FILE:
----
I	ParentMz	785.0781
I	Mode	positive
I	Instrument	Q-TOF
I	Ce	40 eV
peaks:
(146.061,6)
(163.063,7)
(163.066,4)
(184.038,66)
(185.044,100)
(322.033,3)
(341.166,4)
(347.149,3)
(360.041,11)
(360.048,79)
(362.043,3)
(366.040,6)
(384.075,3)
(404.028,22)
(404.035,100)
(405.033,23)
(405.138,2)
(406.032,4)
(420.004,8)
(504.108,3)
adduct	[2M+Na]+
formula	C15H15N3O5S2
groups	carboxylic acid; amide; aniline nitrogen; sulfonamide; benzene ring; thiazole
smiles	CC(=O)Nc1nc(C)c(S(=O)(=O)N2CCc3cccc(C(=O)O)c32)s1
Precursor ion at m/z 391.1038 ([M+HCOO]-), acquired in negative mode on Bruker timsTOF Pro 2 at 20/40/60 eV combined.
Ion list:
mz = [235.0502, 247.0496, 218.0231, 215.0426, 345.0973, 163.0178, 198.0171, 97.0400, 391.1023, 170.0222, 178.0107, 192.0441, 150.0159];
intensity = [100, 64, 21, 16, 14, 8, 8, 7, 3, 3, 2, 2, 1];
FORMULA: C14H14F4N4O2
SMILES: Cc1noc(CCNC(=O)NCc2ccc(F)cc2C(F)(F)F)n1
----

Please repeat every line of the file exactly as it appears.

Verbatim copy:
I	ParentMz	785.0781
I	Mode	positive
I	Instrument	Q-TOF
I	Ce	40 eV
peaks:
(146.061,6)
(163.063,7)
(163.066,4)
(184.038,66)
(185.044,100)
(322.033,3)
(341.166,4)
(347.149,3)
(360.041,11)
(360.048,79)
(362.043,3)
(366.040,6)
(384.075,3)
(404.028,22)
(404.035,100)
(405.033,23)
(405.138,2)
(406.032,4)
(420.004,8)
(504.108,3)
adduct	[2M+Na]+
formula	C15H15N3O5S2
groups	carboxylic acid; amide; aniline nitrogen; sulfonamide; benzene ring; thiazole
smiles	CC(=O)Nc1nc(C)c(S(=O)(=O)N2CCc3cccc(C(=O)O)c32)s1
Precursor ion at m/z 391.1038 ([M+HCOO]-), acquired in negative mode on Bruker timsTOF Pro 2 at 20/40/60 eV combined.
Ion list:
mz = [235.0502, 247.0496, 218.0231, 215.0426, 345.0973, 163.0178, 198.0171, 97.0400, 391.1023, 170.0222, 178.0107, 192.0441, 150.0159];
intensity = [100, 64, 21, 16, 14, 8, 8, 7, 3, 3, 2, 2, 1];
FORMULA: C14H14F4N4O2
SMILES: Cc1noc(CCNC(=O)NCc2ccc(F)cc2C(F)(F)F)n1